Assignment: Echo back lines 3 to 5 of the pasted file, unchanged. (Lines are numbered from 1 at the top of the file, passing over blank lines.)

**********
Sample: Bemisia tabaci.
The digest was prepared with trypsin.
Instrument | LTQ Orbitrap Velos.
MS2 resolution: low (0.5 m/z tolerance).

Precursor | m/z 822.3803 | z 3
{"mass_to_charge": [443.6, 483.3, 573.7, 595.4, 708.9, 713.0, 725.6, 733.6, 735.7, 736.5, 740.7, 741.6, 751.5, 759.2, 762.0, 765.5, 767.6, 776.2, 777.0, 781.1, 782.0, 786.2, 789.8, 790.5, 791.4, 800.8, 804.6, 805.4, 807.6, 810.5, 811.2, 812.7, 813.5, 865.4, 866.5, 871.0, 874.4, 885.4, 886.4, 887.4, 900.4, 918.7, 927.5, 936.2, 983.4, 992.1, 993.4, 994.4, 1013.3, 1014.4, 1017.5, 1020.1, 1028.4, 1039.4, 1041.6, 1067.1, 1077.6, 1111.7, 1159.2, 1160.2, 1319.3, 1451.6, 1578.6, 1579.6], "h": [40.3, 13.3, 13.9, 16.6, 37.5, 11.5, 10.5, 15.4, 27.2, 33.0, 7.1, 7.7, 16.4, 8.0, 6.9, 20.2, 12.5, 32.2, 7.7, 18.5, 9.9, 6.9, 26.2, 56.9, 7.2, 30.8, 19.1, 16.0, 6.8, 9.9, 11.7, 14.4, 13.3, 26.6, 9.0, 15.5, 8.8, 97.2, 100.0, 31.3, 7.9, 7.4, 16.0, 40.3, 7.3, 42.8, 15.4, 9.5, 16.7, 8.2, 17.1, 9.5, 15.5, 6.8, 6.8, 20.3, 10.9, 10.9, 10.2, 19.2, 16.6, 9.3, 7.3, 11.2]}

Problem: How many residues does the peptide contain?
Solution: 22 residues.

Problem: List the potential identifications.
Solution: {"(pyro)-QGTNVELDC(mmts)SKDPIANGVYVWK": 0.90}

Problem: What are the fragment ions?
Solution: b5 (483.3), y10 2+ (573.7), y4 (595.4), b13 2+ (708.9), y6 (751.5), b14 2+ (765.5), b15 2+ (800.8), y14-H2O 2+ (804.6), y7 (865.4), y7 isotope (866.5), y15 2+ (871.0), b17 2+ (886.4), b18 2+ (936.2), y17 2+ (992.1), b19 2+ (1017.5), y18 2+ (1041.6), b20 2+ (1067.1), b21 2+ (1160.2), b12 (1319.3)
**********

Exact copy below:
Instrument | LTQ Orbitrap Velos.
MS2 resolution: low (0.5 m/z tolerance).

Precursor | m/z 822.3803 | z 3